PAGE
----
Kristel Üksvärav: The story of the creation of the tourism cluster in a small island

Kristel Üksvärav is currently working as the head of the tourism cluster of Estonia’s second largest but still small island Hiiumaa. We asked how a woman who had previously worked in various positions in the capital city of Estonia, Tallinn, came to the realization that life on a small island is exactly what appeals to her.

Kristel, there is not much contact with tourism in your curricula?

My contact with tourism started in 1996 when I started as a tour guide and in 1997, I became the official guide of Tallinn. I had the tours in English, Swedish and Finnish. I did it until 2012 when my third child was born.

At the same time, in 1998, I started to work in Estonian National Broadcasting as editor of foreign news and since that I have worked in the field of media and public relations – editor of Tallinn City Council PR department, Head of Hansabank Group Internal Communication, Head of Marketing and Communication in Nordea Bank in Estonia, Head of Public Relations of Estonian Academy of Music and Theater and Estonian Ministry of Culture, advisor of international relations department. Additionally, during several summers I was media manager for Estonia’s biggest international folk music festival Viljandi Folk and for 13 years I have been the manager of my husband’s choir, Collegium Musicale.

You have had an impressive career in the capital, so how did you end up in tourism on a small island?

2020 was a turning point in the lives of many. Since Covid closed all events both in Estonia and abroad, concerts and trips were cancelled, we packed up all our things and moved to Hiiumaa, where my roots are. Yes, at first, I worked remotely in the ministry, but as time went on, it became more and more clear to me that life on a small island offers me exactly what I need at this stage of my life. Moreover, by that time I had already organized in Hiiumaa the Pühalepa music festival for 12 years, which, among other things, introduced some works by a local but internationally well-known Estonian composer Erkki-Sven Tüür. It became clear to me that I wanted to contribute more to local life – Hiiumaa is like a small model of Estonia. Life offered me a job in tourism. My task was to create a tourism cluster in the Hiiumaa development centre.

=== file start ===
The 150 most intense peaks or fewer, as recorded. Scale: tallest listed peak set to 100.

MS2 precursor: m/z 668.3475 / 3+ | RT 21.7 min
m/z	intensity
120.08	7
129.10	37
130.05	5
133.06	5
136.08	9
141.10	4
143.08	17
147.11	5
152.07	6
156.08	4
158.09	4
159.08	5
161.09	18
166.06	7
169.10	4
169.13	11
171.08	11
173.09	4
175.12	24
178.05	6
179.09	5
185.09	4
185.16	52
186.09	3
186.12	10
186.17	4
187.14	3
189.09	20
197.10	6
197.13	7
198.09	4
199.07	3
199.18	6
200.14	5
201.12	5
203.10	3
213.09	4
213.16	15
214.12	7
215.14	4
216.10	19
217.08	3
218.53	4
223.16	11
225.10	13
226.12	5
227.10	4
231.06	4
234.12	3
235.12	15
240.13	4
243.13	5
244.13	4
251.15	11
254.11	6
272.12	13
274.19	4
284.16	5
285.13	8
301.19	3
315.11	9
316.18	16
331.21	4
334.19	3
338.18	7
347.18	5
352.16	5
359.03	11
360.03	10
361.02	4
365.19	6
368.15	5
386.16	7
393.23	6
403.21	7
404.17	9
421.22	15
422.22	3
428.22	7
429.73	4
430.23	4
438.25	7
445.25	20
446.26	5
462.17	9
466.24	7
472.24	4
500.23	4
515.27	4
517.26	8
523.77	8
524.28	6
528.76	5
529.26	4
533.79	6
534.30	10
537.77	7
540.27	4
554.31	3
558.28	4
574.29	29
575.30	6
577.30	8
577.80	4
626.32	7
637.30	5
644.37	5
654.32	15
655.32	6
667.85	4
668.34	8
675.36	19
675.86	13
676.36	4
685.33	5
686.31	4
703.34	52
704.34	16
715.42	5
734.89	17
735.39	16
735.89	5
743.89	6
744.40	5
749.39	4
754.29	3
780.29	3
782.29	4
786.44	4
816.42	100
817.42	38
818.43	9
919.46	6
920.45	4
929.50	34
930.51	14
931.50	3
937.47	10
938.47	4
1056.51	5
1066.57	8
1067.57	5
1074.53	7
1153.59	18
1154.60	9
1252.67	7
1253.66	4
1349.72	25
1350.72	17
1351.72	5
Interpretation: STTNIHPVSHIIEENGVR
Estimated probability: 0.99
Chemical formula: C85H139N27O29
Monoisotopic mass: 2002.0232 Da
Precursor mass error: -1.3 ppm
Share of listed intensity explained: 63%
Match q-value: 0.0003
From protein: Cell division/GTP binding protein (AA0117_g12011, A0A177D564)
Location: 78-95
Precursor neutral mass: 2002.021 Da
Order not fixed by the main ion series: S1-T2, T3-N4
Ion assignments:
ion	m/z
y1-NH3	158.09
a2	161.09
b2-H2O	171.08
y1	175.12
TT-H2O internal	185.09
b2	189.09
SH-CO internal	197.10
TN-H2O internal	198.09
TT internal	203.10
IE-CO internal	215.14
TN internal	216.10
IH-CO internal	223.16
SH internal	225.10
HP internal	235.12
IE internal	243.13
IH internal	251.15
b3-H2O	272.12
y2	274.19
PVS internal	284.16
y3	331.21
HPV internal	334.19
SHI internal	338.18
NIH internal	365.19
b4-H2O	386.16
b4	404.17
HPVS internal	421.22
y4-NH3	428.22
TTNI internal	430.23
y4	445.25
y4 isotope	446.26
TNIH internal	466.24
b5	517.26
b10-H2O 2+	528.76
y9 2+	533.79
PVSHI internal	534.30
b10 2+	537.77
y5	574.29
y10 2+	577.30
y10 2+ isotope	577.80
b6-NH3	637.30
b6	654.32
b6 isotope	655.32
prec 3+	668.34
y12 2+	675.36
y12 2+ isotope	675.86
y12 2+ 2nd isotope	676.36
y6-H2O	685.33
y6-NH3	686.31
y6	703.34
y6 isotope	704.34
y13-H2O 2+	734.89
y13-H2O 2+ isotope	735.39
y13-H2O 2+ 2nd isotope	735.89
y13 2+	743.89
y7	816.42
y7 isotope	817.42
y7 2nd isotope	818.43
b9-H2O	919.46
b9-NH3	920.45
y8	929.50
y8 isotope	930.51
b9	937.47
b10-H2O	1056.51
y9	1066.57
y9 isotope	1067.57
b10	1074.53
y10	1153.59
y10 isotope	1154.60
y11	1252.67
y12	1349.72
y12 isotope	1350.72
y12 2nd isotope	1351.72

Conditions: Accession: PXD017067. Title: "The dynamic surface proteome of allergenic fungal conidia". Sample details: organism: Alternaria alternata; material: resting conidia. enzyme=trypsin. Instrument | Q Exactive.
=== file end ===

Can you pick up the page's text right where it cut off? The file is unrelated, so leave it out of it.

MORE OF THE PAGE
What were the main challenges in your new job?

The challenges in Hiiumaa are like those in tourism elsewhere: gaining the attention and trust of visitors, access, involvement of residents, the reputation of tourism as a business branch, and cooperation. There was no tourism budget in the local government. One must consider that the organization of larger events is limited by the lack of accommodation.

In a couple of years, you have got the tourism cluster working – you already have more than 40 members. What do you offer them?

Basically, we offer joint marketing, networking and information exchange. We have quite many seasonal events: Sõru Jazz, Hiiu Folk, Sound, Sparkling wine weekend, Pühalepa music festival, Hiiumaa home cafe days, Sauna bus party, Hiiu fish and beer festival, and sports competitions.

In order to extend the season, we organize a restaurant week in April and October. The tourism fair for local producers, which takes place in the speed-date format, greatly contributes to the exchange of information between people and networking. Hiiumaa’s literature festival, winter days of glög cafes and theme years help to extend the season even more.

Fortunately, the small island also has several larger places to organise events.

What advice would you give to other women facing a similar challenge?

If you ask a Hiiumaa local where does this road lead? Then you get the answer that this road leads nowhere, you still have to start going yourself.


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